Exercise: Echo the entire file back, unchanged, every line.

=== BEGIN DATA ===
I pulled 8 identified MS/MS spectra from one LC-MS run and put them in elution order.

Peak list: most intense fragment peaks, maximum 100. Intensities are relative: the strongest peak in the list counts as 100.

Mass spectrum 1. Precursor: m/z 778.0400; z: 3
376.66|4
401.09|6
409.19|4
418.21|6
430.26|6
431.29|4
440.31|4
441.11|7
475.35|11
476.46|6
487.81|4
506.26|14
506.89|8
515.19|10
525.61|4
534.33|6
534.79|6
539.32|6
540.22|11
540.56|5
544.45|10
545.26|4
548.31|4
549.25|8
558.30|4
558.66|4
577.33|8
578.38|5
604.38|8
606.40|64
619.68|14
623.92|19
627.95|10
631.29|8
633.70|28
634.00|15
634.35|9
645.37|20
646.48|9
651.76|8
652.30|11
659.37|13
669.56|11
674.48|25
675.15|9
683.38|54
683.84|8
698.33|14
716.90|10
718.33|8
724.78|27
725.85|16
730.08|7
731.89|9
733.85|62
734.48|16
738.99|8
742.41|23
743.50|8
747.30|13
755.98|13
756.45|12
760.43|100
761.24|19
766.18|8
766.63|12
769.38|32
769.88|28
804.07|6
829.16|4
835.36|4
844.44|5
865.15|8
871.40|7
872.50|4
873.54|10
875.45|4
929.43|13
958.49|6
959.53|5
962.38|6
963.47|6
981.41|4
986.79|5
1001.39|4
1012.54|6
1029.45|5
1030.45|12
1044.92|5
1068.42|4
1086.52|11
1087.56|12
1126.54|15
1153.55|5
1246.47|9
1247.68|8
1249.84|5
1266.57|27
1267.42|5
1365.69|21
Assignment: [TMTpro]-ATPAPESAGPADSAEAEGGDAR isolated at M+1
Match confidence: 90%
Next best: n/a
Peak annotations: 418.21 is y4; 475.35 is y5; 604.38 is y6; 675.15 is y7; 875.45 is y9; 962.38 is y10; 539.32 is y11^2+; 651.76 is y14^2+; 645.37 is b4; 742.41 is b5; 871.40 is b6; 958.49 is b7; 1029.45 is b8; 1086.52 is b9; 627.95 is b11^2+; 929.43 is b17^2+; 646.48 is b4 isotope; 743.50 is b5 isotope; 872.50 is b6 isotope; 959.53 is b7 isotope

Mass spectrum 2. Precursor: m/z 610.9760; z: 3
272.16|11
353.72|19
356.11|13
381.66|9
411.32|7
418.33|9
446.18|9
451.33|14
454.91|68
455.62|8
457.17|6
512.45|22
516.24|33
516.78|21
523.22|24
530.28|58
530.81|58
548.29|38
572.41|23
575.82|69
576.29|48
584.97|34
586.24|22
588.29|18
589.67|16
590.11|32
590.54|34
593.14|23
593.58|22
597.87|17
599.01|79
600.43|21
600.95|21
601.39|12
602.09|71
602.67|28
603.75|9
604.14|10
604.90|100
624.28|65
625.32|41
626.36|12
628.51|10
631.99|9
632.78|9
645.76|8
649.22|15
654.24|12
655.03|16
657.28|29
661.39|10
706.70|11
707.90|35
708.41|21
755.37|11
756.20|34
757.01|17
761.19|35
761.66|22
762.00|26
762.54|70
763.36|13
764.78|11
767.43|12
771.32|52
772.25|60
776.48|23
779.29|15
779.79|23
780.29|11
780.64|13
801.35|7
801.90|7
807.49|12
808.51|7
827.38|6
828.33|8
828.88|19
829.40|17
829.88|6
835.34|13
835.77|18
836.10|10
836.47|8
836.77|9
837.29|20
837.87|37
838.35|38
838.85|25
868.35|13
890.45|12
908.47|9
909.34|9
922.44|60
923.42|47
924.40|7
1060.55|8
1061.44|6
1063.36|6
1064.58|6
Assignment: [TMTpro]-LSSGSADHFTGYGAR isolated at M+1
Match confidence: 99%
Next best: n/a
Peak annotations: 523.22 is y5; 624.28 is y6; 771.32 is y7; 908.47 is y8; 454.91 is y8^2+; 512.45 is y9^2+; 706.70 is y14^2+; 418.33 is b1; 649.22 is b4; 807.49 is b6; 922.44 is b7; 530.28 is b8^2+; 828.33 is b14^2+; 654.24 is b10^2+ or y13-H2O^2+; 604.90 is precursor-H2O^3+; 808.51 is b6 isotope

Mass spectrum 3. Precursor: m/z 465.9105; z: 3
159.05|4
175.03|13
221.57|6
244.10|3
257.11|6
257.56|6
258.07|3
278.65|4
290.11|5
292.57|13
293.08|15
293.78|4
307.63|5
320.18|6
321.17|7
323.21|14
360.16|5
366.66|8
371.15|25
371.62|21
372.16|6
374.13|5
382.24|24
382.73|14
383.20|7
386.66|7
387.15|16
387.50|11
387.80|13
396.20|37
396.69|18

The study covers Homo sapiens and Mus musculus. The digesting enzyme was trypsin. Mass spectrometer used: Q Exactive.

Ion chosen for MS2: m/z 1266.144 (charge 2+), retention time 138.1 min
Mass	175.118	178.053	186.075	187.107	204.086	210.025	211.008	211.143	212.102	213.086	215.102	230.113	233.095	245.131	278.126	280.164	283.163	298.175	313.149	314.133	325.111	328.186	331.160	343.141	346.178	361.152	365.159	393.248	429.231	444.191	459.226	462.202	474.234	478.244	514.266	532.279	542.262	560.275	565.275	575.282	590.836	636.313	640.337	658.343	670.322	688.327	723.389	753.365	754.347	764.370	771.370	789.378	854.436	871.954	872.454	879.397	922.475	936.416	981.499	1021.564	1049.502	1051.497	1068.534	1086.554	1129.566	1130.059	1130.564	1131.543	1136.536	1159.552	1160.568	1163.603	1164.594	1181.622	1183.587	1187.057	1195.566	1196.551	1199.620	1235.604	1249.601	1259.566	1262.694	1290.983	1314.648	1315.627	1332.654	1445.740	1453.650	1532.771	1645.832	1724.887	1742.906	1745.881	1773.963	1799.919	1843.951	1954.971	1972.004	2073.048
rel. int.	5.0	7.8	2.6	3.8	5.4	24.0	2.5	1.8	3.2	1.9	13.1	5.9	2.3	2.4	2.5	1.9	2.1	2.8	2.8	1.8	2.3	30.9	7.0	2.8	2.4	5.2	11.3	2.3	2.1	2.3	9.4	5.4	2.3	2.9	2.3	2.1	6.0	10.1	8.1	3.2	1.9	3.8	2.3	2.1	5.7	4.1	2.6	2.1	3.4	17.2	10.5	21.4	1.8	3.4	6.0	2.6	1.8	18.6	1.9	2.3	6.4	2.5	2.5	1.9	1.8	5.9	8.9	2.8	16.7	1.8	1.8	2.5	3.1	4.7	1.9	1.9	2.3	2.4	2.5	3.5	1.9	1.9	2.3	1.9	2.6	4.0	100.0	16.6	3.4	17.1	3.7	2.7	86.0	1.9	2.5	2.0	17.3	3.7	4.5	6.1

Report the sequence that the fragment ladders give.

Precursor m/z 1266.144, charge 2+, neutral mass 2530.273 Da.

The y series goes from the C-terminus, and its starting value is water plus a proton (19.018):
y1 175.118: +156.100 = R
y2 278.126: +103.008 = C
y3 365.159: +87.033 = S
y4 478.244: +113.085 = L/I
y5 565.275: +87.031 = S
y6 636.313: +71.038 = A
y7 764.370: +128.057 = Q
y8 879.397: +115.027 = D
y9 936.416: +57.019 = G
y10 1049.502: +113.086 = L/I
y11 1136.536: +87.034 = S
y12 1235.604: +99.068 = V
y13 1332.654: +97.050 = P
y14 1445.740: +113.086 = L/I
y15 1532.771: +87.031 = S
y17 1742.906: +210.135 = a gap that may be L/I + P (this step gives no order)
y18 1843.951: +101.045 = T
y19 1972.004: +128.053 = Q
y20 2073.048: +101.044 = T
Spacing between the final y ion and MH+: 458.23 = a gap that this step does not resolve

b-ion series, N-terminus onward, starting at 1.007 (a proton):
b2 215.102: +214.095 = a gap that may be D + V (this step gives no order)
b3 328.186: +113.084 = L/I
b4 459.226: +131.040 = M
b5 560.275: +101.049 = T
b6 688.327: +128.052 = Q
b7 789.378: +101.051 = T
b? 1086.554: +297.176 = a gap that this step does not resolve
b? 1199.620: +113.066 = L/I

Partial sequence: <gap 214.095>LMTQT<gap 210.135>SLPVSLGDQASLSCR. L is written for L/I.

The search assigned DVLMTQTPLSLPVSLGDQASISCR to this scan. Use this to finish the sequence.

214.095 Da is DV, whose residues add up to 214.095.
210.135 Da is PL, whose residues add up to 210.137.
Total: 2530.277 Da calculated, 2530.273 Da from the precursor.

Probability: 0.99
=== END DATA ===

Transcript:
I pulled 8 identified MS/MS spectra from one LC-MS run and put them in elution order.

Peak list: most intense fragment peaks, maximum 100. Intensities are relative: the strongest peak in the list counts as 100.

Mass spectrum 1. Precursor: m/z 778.0400; z: 3
376.66|4
401.09|6
409.19|4
418.21|6
430.26|6
431.29|4
440.31|4
441.11|7
475.35|11
476.46|6
487.81|4
506.26|14
506.89|8
515.19|10
525.61|4
534.33|6
534.79|6
539.32|6
540.22|11
540.56|5
544.45|10
545.26|4
548.31|4
549.25|8
558.30|4
558.66|4
577.33|8
578.38|5
604.38|8
606.40|64
619.68|14
623.92|19
627.95|10
631.29|8
633.70|28
634.00|15
634.35|9
645.37|20
646.48|9
651.76|8
652.30|11
659.37|13
669.56|11
674.48|25
675.15|9
683.38|54
683.84|8
698.33|14
716.90|10
718.33|8
724.78|27
725.85|16
730.08|7
731.89|9
733.85|62
734.48|16
738.99|8
742.41|23
743.50|8
747.30|13
755.98|13
756.45|12
760.43|100
761.24|19
766.18|8
766.63|12
769.38|32
769.88|28
804.07|6
829.16|4
835.36|4
844.44|5
865.15|8
871.40|7
872.50|4
873.54|10
875.45|4
929.43|13
958.49|6
959.53|5
962.38|6
963.47|6
981.41|4
986.79|5
1001.39|4
1012.54|6
1029.45|5
1030.45|12
1044.92|5
1068.42|4
1086.52|11
1087.56|12
1126.54|15
1153.55|5
1246.47|9
1247.68|8
1249.84|5
1266.57|27
1267.42|5
1365.69|21
Assignment: [TMTpro]-ATPAPESAGPADSAEAEGGDAR isolated at M+1
Match confidence: 90%
Next best: n/a
Peak annotations: 418.21 is y4; 475.35 is y5; 604.38 is y6; 675.15 is y7; 875.45 is y9; 962.38 is y10; 539.32 is y11^2+; 651.76 is y14^2+; 645.37 is b4; 742.41 is b5; 871.40 is b6; 958.49 is b7; 1029.45 is b8; 1086.52 is b9; 627.95 is b11^2+; 929.43 is b17^2+; 646.48 is b4 isotope; 743.50 is b5 isotope; 872.50 is b6 isotope; 959.53 is b7 isotope

Mass spectrum 2. Precursor: m/z 610.9760; z: 3
272.16|11
353.72|19
356.11|13
381.66|9
411.32|7
418.33|9
446.18|9
451.33|14
454.91|68
455.62|8
457.17|6
512.45|22
516.24|33
516.78|21
523.22|24
530.28|58
530.81|58
548.29|38
572.41|23
575.82|69
576.29|48
584.97|34
586.24|22
588.29|18
589.67|16
590.11|32
590.54|34
593.14|23
593.58|22
597.87|17
599.01|79
600.43|21
600.95|21
601.39|12
602.09|71
602.67|28
603.75|9
604.14|10
604.90|100
624.28|65
625.32|41
626.36|12
628.51|10
631.99|9
632.78|9
645.76|8
649.22|15
654.24|12
655.03|16
657.28|29
661.39|10
706.70|11
707.90|35
708.41|21
755.37|11
756.20|34
757.01|17
761.19|35
761.66|22
762.00|26
762.54|70
763.36|13
764.78|11
767.43|12
771.32|52
772.25|60
776.48|23
779.29|15
779.79|23
780.29|11
780.64|13
801.35|7
801.90|7
807.49|12
808.51|7
827.38|6
828.33|8
828.88|19
829.40|17
829.88|6
835.34|13
835.77|18
836.10|10
836.47|8
836.77|9
837.29|20
837.87|37
838.35|38
838.85|25
868.35|13
890.45|12
908.47|9
909.34|9
922.44|60
923.42|47
924.40|7
1060.55|8
1061.44|6
1063.36|6
1064.58|6
Assignment: [TMTpro]-LSSGSADHFTGYGAR isolated at M+1
Match confidence: 99%
Next best: n/a
Peak annotations: 523.22 is y5; 624.28 is y6; 771.32 is y7; 908.47 is y8; 454.91 is y8^2+; 512.45 is y9^2+; 706.70 is y14^2+; 418.33 is b1; 649.22 is b4; 807.49 is b6; 922.44 is b7; 530.28 is b8^2+; 828.33 is b14^2+; 654.24 is b10^2+ or y13-H2O^2+; 604.90 is precursor-H2O^3+; 808.51 is b6 isotope

Mass spectrum 3. Precursor: m/z 465.9105; z: 3
159.05|4
175.03|13
221.57|6
244.10|3
257.11|6
257.56|6
258.07|3
278.65|4
290.11|5
292.57|13
293.08|15
293.78|4
307.63|5
320.18|6
321.17|7
323.21|14
360.16|5
366.66|8
371.15|25
371.62|21
372.16|6
374.13|5
382.24|24
382.73|14
383.20|7
386.66|7
387.15|16
387.50|11
387.80|13
396.20|37
396.69|18

The study covers Homo sapiens and Mus musculus. The digesting enzyme was trypsin. Mass spectrometer used: Q Exactive.

Ion chosen for MS2: m/z 1266.144 (charge 2+), retention time 138.1 min
Mass	175.118	178.053	186.075	187.107	204.086	210.025	211.008	211.143	212.102	213.086	215.102	230.113	233.095	245.131	278.126	280.164	283.163	298.175	313.149	314.133	325.111	328.186	331.160	343.141	346.178	361.152	365.159	393.248	429.231	444.191	459.226	462.202	474.234	478.244	514.266	532.279	542.262	560.275	565.275	575.282	590.836	636.313	640.337	658.343	670.322	688.327	723.389	753.365	754.347	764.370	771.370	789.378	854.436	871.954	872.454	879.397	922.475	936.416	981.499	1021.564	1049.502	1051.497	1068.534	1086.554	1129.566	1130.059	1130.564	1131.543	1136.536	1159.552	1160.568	1163.603	1164.594	1181.622	1183.587	1187.057	1195.566	1196.551	1199.620	1235.604	1249.601	1259.566	1262.694	1290.983	1314.648	1315.627	1332.654	1445.740	1453.650	1532.771	1645.832	1724.887	1742.906	1745.881	1773.963	1799.919	1843.951	1954.971	1972.004	2073.048
rel. int.	5.0	7.8	2.6	3.8	5.4	24.0	2.5	1.8	3.2	1.9	13.1	5.9	2.3	2.4	2.5	1.9	2.1	2.8	2.8	1.8	2.3	30.9	7.0	2.8	2.4	5.2	11.3	2.3	2.1	2.3	9.4	5.4	2.3	2.9	2.3	2.1	6.0	10.1	8.1	3.2	1.9	3.8	2.3	2.1	5.7	4.1	2.6	2.1	3.4	17.2	10.5	21.4	1.8	3.4	6.0	2.6	1.8	18.6	1.9	2.3	6.4	2.5	2.5	1.9	1.8	5.9	8.9	2.8	16.7	1.8	1.8	2.5	3.1	4.7	1.9	1.9	2.3	2.4	2.5	3.5	1.9	1.9	2.3	1.9	2.6	4.0	100.0	16.6	3.4	17.1	3.7	2.7	86.0	1.9	2.5	2.0	17.3	3.7	4.5	6.1

Report the sequence that the fragment ladders give.

Precursor m/z 1266.144, charge 2+, neutral mass 2530.273 Da.

The y series goes from the C-terminus, and its starting value is water plus a proton (19.018):
y1 175.118: +156.100 = R
y2 278.126: +103.008 = C
y3 365.159: +87.033 = S
y4 478.244: +113.085 = L/I
y5 565.275: +87.031 = S
y6 636.313: +71.038 = A
y7 764.370: +128.057 = Q
y8 879.397: +115.027 = D
y9 936.416: +57.019 = G
y10 1049.502: +113.086 = L/I
y11 1136.536: +87.034 = S
y12 1235.604: +99.068 = V
y13 1332.654: +97.050 = P
y14 1445.740: +113.086 = L/I
y15 1532.771: +87.031 = S
y17 1742.906: +210.135 = a gap that may be L/I + P (this step gives no order)
y18 1843.951: +101.045 = T
y19 1972.004: +128.053 = Q
y20 2073.048: +101.044 = T
Spacing between the final y ion and MH+: 458.23 = a gap that this step does not resolve

b-ion series, N-terminus onward, starting at 1.007 (a proton):
b2 215.102: +214.095 = a gap that may be D + V (this step gives no order)
b3 328.186: +113.084 = L/I
b4 459.226: +131.040 = M
b5 560.275: +101.049 = T
b6 688.327: +128.052 = Q
b7 789.378: +101.051 = T
b? 1086.554: +297.176 = a gap that this step does not resolve
b? 1199.620: +113.066 = L/I

Partial sequence: <gap 214.095>LMTQT<gap 210.135>SLPVSLGDQASLSCR. L is written for L/I.

The search assigned DVLMTQTPLSLPVSLGDQASISCR to this scan. Use this to finish the sequence.

214.095 Da is DV, whose residues add up to 214.095.
210.135 Da is PL, whose residues add up to 210.137.
Total: 2530.277 Da calculated, 2530.273 Da from the precursor.

Probability: 0.99